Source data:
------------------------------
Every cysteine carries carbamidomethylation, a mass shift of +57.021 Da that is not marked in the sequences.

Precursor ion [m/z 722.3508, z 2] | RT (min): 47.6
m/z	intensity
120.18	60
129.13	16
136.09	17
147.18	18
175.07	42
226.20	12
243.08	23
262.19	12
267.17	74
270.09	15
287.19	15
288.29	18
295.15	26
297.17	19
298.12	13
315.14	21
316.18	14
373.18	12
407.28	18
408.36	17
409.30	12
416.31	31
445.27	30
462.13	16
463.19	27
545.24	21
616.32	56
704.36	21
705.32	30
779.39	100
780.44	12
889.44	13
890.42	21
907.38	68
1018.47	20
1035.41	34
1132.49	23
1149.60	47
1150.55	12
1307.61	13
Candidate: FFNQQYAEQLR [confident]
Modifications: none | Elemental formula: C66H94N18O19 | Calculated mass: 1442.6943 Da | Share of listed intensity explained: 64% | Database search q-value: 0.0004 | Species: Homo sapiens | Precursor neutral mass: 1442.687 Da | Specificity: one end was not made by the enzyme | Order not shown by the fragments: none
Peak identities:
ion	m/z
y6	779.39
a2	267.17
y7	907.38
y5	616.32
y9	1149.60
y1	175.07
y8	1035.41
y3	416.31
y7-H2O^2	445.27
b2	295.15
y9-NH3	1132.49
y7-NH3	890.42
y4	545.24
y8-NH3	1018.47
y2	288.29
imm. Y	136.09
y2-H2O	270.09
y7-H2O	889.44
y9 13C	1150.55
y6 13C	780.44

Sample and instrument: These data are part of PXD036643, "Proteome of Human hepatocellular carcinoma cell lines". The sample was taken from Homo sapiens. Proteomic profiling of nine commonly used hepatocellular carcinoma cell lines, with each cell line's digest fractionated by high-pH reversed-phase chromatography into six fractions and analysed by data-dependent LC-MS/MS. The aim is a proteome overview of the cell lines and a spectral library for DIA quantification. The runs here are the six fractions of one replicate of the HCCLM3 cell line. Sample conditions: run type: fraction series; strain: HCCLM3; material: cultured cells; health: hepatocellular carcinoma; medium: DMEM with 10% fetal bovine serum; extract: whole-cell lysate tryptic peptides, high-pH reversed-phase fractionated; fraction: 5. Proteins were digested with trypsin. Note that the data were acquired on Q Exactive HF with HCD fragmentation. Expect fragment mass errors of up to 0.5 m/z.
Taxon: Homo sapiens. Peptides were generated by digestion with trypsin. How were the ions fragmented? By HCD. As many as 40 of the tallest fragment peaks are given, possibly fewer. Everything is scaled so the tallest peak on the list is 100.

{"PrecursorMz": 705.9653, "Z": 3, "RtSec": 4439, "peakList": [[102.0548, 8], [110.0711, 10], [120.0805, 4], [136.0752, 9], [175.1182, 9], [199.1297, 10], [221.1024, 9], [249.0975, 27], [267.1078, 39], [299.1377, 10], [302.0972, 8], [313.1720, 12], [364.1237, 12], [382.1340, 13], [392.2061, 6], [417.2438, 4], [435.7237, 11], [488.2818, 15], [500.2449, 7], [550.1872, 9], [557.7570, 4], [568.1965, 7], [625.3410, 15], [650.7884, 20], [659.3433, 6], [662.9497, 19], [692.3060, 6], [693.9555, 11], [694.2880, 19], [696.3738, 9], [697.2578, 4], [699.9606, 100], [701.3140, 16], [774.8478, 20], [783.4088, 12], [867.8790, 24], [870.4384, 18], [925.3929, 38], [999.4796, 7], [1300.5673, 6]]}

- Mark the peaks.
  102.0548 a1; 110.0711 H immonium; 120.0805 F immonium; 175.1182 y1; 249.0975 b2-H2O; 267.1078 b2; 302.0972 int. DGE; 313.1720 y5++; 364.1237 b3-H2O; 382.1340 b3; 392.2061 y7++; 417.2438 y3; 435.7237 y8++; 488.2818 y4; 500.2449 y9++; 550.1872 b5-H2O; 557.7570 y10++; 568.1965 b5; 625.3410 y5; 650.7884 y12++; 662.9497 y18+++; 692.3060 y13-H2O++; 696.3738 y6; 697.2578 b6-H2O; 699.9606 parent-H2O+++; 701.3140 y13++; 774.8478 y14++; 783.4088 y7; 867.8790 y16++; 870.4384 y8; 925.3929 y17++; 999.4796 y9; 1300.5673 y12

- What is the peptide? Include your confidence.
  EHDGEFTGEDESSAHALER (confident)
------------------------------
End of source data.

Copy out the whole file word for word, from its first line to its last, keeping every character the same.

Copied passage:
Every cysteine carries carbamidomethylation, a mass shift of +57.021 Da that is not marked in the sequences.

Precursor ion [m/z 722.3508, z 2] | RT (min): 47.6
m/z	intensity
120.18	60
129.13	16
136.09	17
147.18	18
175.07	42
226.20	12
243.08	23
262.19	12
267.17	74
270.09	15
287.19	15
288.29	18
295.15	26
297.17	19
298.12	13
315.14	21
316.18	14
373.18	12
407.28	18
408.36	17
409.30	12
416.31	31
445.27	30
462.13	16
463.19	27
545.24	21
616.32	56
704.36	21
705.32	30
779.39	100
780.44	12
889.44	13
890.42	21
907.38	68
1018.47	20
1035.41	34
1132.49	23
1149.60	47
1150.55	12
1307.61	13
Candidate: FFNQQYAEQLR [confident]
Modifications: none | Elemental formula: C66H94N18O19 | Calculated mass: 1442.6943 Da | Share of listed intensity explained: 64% | Database search q-value: 0.0004 | Species: Homo sapiens | Precursor neutral mass: 1442.687 Da | Specificity: one end was not made by the enzyme | Order not shown by the fragments: none
Peak identities:
ion	m/z
y6	779.39
a2	267.17
y7	907.38
y5	616.32
y9	1149.60
y1	175.07
y8	1035.41
y3	416.31
y7-H2O^2	445.27
b2	295.15
y9-NH3	1132.49
y7-NH3	890.42
y4	545.24
y8-NH3	1018.47
y2	288.29
imm. Y	136.09
y2-H2O	270.09
y7-H2O	889.44
y9 13C	1150.55
y6 13C	780.44

Sample and instrument: These data are part of PXD036643, "Proteome of Human hepatocellular carcinoma cell lines". The sample was taken from Homo sapiens. Proteomic profiling of nine commonly used hepatocellular carcinoma cell lines, with each cell line's digest fractionated by high-pH reversed-phase chromatography into six fractions and analysed by data-dependent LC-MS/MS. The aim is a proteome overview of the cell lines and a spectral library for DIA quantification. The runs here are the six fractions of one replicate of the HCCLM3 cell line. Sample conditions: run type: fraction series; strain: HCCLM3; material: cultured cells; health: hepatocellular carcinoma; medium: DMEM with 10% fetal bovine serum; extract: whole-cell lysate tryptic peptides, high-pH reversed-phase fractionated; fraction: 5. Proteins were digested with trypsin. Note that the data were acquired on Q Exactive HF with HCD fragmentation. Expect fragment mass errors of up to 0.5 m/z.
Taxon: Homo sapiens. Peptides were generated by digestion with trypsin. How were the ions fragmented? By HCD. As many as 40 of the tallest fragment peaks are given, possibly fewer. Everything is scaled so the tallest peak on the list is 100.

{"PrecursorMz": 705.9653, "Z": 3, "RtSec": 4439, "peakList": [[102.0548, 8], [110.0711, 10], [120.0805, 4], [136.0752, 9], [175.1182, 9], [199.1297, 10], [221.1024, 9], [249.0975, 27], [267.1078, 39], [299.1377, 10], [302.0972, 8], [313.1720, 12], [364.1237, 12], [382.1340, 13], [392.2061, 6], [417.2438, 4], [435.7237, 11], [488.2818, 15], [500.2449, 7], [550.1872, 9], [557.7570, 4], [568.1965, 7], [625.3410, 15], [650.7884, 20], [659.3433, 6], [662.9497, 19], [692.3060, 6], [693.9555, 11], [694.2880, 19], [696.3738, 9], [697.2578, 4], [699.9606, 100], [701.3140, 16], [774.8478, 20], [783.4088, 12], [867.8790, 24], [870.4384, 18], [925.3929, 38], [999.4796, 7], [1300.5673, 6]]}

- Mark the peaks.
  102.0548 a1; 110.0711 H immonium; 120.0805 F immonium; 175.1182 y1; 249.0975 b2-H2O; 267.1078 b2; 302.0972 int. DGE; 313.1720 y5++; 364.1237 b3-H2O; 382.1340 b3; 392.2061 y7++; 417.2438 y3; 435.7237 y8++; 488.2818 y4; 500.2449 y9++; 550.1872 b5-H2O; 557.7570 y10++; 568.1965 b5; 625.3410 y5; 650.7884 y12++; 662.9497 y18+++; 692.3060 y13-H2O++; 696.3738 y6; 697.2578 b6-H2O; 699.9606 parent-H2O+++; 701.3140 y13++; 774.8478 y14++; 783.4088 y7; 867.8790 y16++; 870.4384 y8; 925.3929 y17++; 999.4796 y9; 1300.5673 y12

- What is the peptide? Include your confidence.
  EHDGEFTGEDESSAHALER (confident)